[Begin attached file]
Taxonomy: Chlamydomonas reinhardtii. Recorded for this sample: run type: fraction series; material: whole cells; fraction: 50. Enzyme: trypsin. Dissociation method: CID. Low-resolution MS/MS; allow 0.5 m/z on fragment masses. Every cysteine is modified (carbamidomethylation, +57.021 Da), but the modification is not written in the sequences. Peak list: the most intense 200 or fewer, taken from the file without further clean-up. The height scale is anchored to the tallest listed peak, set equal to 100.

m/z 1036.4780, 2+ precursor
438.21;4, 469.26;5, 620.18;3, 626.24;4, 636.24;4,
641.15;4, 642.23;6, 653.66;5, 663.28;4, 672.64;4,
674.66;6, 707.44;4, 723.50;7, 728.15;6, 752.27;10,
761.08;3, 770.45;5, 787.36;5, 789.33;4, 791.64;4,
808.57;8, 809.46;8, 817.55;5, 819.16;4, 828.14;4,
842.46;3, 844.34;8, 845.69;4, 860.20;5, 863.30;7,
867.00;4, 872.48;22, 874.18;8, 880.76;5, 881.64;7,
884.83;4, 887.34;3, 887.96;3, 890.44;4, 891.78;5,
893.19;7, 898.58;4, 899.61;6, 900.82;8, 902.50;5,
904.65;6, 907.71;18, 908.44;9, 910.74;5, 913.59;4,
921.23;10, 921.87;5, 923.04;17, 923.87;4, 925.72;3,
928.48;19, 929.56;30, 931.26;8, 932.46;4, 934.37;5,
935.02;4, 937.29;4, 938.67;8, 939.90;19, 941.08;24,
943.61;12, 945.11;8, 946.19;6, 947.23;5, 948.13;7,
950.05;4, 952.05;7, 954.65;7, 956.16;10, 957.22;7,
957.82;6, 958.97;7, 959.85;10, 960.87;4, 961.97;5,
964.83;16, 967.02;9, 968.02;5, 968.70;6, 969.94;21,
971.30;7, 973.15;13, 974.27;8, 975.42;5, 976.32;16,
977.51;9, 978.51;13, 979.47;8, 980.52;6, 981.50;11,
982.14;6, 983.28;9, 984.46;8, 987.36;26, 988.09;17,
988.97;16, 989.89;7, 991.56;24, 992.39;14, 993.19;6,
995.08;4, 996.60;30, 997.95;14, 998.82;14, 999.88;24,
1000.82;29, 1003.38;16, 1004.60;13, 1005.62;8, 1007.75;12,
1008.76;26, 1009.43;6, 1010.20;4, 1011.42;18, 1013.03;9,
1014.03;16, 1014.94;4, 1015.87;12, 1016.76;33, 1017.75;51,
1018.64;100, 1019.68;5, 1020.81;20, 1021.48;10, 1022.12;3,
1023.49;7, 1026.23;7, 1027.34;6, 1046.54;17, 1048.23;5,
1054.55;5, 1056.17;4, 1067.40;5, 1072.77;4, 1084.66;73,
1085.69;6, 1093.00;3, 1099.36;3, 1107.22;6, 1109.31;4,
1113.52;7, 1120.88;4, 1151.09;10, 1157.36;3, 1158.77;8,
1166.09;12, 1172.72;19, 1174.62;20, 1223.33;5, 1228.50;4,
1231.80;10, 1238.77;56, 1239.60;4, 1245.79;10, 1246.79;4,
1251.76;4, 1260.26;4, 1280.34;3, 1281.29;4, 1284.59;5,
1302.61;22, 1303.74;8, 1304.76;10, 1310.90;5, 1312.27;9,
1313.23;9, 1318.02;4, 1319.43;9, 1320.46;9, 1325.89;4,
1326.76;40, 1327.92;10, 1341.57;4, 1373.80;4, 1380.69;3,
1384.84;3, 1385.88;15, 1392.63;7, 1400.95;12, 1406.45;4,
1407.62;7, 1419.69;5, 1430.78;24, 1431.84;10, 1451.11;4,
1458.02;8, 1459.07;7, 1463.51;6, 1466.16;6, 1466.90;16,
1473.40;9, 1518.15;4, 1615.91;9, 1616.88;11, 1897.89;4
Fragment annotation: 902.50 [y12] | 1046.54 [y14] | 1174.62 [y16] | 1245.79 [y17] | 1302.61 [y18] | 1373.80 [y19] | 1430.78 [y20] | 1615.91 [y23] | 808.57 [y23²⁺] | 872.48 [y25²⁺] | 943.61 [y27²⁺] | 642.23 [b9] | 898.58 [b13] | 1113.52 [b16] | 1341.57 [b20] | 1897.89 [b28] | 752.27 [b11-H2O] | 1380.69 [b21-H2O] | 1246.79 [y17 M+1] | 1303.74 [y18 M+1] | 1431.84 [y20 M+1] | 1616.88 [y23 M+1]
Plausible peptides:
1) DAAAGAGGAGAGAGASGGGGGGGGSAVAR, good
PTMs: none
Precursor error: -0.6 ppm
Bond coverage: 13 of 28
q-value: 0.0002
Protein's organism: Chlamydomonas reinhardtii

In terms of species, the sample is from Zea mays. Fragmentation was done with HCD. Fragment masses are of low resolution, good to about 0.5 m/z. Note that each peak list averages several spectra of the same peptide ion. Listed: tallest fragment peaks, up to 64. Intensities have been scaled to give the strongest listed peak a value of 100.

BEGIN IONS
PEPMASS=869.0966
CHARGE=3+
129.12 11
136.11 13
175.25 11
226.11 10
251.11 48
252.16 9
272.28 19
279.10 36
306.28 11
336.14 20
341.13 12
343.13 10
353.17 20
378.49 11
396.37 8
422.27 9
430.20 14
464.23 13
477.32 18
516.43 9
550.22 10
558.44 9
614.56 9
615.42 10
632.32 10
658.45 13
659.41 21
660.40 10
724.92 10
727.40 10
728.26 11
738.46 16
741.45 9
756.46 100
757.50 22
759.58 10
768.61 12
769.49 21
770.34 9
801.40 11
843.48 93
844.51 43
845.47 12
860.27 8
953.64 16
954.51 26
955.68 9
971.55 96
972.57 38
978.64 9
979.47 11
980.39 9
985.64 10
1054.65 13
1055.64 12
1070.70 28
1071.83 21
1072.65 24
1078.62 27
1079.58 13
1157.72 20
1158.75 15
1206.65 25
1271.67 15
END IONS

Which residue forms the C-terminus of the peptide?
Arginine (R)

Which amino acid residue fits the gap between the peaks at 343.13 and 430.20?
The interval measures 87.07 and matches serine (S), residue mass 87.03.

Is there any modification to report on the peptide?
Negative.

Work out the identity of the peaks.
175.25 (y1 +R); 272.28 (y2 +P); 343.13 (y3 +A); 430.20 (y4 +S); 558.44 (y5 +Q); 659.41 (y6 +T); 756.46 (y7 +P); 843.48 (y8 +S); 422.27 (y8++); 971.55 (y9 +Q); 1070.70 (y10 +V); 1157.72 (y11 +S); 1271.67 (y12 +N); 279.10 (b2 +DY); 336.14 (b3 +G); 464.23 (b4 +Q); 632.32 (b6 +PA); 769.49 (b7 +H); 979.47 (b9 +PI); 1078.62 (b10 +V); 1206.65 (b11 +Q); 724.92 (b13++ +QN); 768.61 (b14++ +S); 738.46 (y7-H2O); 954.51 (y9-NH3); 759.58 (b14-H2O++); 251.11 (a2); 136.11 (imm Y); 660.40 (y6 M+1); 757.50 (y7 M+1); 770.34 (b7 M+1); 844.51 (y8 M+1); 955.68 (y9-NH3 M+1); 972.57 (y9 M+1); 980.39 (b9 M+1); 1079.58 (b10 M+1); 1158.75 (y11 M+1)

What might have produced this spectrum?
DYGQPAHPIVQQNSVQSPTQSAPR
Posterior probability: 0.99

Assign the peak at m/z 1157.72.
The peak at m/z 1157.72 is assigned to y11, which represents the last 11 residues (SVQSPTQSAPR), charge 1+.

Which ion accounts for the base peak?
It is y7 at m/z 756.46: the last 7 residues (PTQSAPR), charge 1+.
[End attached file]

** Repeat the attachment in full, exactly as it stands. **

Taxonomy: Chlamydomonas reinhardtii. Recorded for this sample: run type: fraction series; material: whole cells; fraction: 50. Enzyme: trypsin. Dissociation method: CID. Low-resolution MS/MS; allow 0.5 m/z on fragment masses. Every cysteine is modified (carbamidomethylation, +57.021 Da), but the modification is not written in the sequences. Peak list: the most intense 200 or fewer, taken from the file without further clean-up. The height scale is anchored to the tallest listed peak, set equal to 100.

m/z 1036.4780, 2+ precursor
438.21;4, 469.26;5, 620.18;3, 626.24;4, 636.24;4,
641.15;4, 642.23;6, 653.66;5, 663.28;4, 672.64;4,
674.66;6, 707.44;4, 723.50;7, 728.15;6, 752.27;10,
761.08;3, 770.45;5, 787.36;5, 789.33;4, 791.64;4,
808.57;8, 809.46;8, 817.55;5, 819.16;4, 828.14;4,
842.46;3, 844.34;8, 845.69;4, 860.20;5, 863.30;7,
867.00;4, 872.48;22, 874.18;8, 880.76;5, 881.64;7,
884.83;4, 887.34;3, 887.96;3, 890.44;4, 891.78;5,
893.19;7, 898.58;4, 899.61;6, 900.82;8, 902.50;5,
904.65;6, 907.71;18, 908.44;9, 910.74;5, 913.59;4,
921.23;10, 921.87;5, 923.04;17, 923.87;4, 925.72;3,
928.48;19, 929.56;30, 931.26;8, 932.46;4, 934.37;5,
935.02;4, 937.29;4, 938.67;8, 939.90;19, 941.08;24,
943.61;12, 945.11;8, 946.19;6, 947.23;5, 948.13;7,
950.05;4, 952.05;7, 954.65;7, 956.16;10, 957.22;7,
957.82;6, 958.97;7, 959.85;10, 960.87;4, 961.97;5,
964.83;16, 967.02;9, 968.02;5, 968.70;6, 969.94;21,
971.30;7, 973.15;13, 974.27;8, 975.42;5, 976.32;16,
977.51;9, 978.51;13, 979.47;8, 980.52;6, 981.50;11,
982.14;6, 983.28;9, 984.46;8, 987.36;26, 988.09;17,
988.97;16, 989.89;7, 991.56;24, 992.39;14, 993.19;6,
995.08;4, 996.60;30, 997.95;14, 998.82;14, 999.88;24,
1000.82;29, 1003.38;16, 1004.60;13, 1005.62;8, 1007.75;12,
1008.76;26, 1009.43;6, 1010.20;4, 1011.42;18, 1013.03;9,
1014.03;16, 1014.94;4, 1015.87;12, 1016.76;33, 1017.75;51,
1018.64;100, 1019.68;5, 1020.81;20, 1021.48;10, 1022.12;3,
1023.49;7, 1026.23;7, 1027.34;6, 1046.54;17, 1048.23;5,
1054.55;5, 1056.17;4, 1067.40;5, 1072.77;4, 1084.66;73,
1085.69;6, 1093.00;3, 1099.36;3, 1107.22;6, 1109.31;4,
1113.52;7, 1120.88;4, 1151.09;10, 1157.36;3, 1158.77;8,
1166.09;12, 1172.72;19, 1174.62;20, 1223.33;5, 1228.50;4,
1231.80;10, 1238.77;56, 1239.60;4, 1245.79;10, 1246.79;4,
1251.76;4, 1260.26;4, 1280.34;3, 1281.29;4, 1284.59;5,
1302.61;22, 1303.74;8, 1304.76;10, 1310.90;5, 1312.27;9,
1313.23;9, 1318.02;4, 1319.43;9, 1320.46;9, 1325.89;4,
1326.76;40, 1327.92;10, 1341.57;4, 1373.80;4, 1380.69;3,
1384.84;3, 1385.88;15, 1392.63;7, 1400.95;12, 1406.45;4,
1407.62;7, 1419.69;5, 1430.78;24, 1431.84;10, 1451.11;4,
1458.02;8, 1459.07;7, 1463.51;6, 1466.16;6, 1466.90;16,
1473.40;9, 1518.15;4, 1615.91;9, 1616.88;11, 1897.89;4
Fragment annotation: 902.50 [y12] | 1046.54 [y14] | 1174.62 [y16] | 1245.79 [y17] | 1302.61 [y18] | 1373.80 [y19] | 1430.78 [y20] | 1615.91 [y23] | 808.57 [y23²⁺] | 872.48 [y25²⁺] | 943.61 [y27²⁺] | 642.23 [b9] | 898.58 [b13] | 1113.52 [b16] | 1341.57 [b20] | 1897.89 [b28] | 752.27 [b11-H2O] | 1380.69 [b21-H2O] | 1246.79 [y17 M+1] | 1303.74 [y18 M+1] | 1431.84 [y20 M+1] | 1616.88 [y23 M+1]
Plausible peptides:
1) DAAAGAGGAGAGAGASGGGGGGGGSAVAR, good
PTMs: none
Precursor error: -0.6 ppm
Bond coverage: 13 of 28
q-value: 0.0002
Protein's organism: Chlamydomonas reinhardtii

In terms of species, the sample is from Zea mays. Fragmentation was done with HCD. Fragment masses are of low resolution, good to about 0.5 m/z. Note that each peak list averages several spectra of the same peptide ion. Listed: tallest fragment peaks, up to 64. Intensities have been scaled to give the strongest listed peak a value of 100.

BEGIN IONS
PEPMASS=869.0966
CHARGE=3+
129.12 11
136.11 13
175.25 11
226.11 10
251.11 48
252.16 9
272.28 19
279.10 36
306.28 11
336.14 20
341.13 12
343.13 10
353.17 20
378.49 11
396.37 8
422.27 9
430.20 14
464.23 13
477.32 18
516.43 9
550.22 10
558.44 9
614.56 9
615.42 10
632.32 10
658.45 13
659.41 21
660.40 10
724.92 10
727.40 10
728.26 11
738.46 16
741.45 9
756.46 100
757.50 22
759.58 10
768.61 12
769.49 21
770.34 9
801.40 11
843.48 93
844.51 43
845.47 12
860.27 8
953.64 16
954.51 26
955.68 9
971.55 96
972.57 38
978.64 9
979.47 11
980.39 9
985.64 10
1054.65 13
1055.64 12
1070.70 28
1071.83 21
1072.65 24
1078.62 27
1079.58 13
1157.72 20
1158.75 15
1206.65 25
1271.67 15
END IONS

Which residue forms the C-terminus of the peptide?
Arginine (R)

Which amino acid residue fits the gap between the peaks at 343.13 and 430.20?
The interval measures 87.07 and matches serine (S), residue mass 87.03.

Is there any modification to report on the peptide?
Negative.

Work out the identity of the peaks.
175.25 (y1 +R); 272.28 (y2 +P); 343.13 (y3 +A); 430.20 (y4 +S); 558.44 (y5 +Q); 659.41 (y6 +T); 756.46 (y7 +P); 843.48 (y8 +S); 422.27 (y8++); 971.55 (y9 +Q); 1070.70 (y10 +V); 1157.72 (y11 +S); 1271.67 (y12 +N); 279.10 (b2 +DY); 336.14 (b3 +G); 464.23 (b4 +Q); 632.32 (b6 +PA); 769.49 (b7 +H); 979.47 (b9 +PI); 1078.62 (b10 +V); 1206.65 (b11 +Q); 724.92 (b13++ +QN); 768.61 (b14++ +S); 738.46 (y7-H2O); 954.51 (y9-NH3); 759.58 (b14-H2O++); 251.11 (a2); 136.11 (imm Y); 660.40 (y6 M+1); 757.50 (y7 M+1); 770.34 (b7 M+1); 844.51 (y8 M+1); 955.68 (y9-NH3 M+1); 972.57 (y9 M+1); 980.39 (b9 M+1); 1079.58 (b10 M+1); 1158.75 (y11 M+1)

What might have produced this spectrum?
DYGQPAHPIVQQNSVQSPTQSAPR
Posterior probability: 0.99

Assign the peak at m/z 1157.72.
The peak at m/z 1157.72 is assigned to y11, which represents the last 11 residues (SVQSPTQSAPR), charge 1+.

Which ion accounts for the base peak?
It is y7 at m/z 756.46: the last 7 residues (PTQSAPR), charge 1+.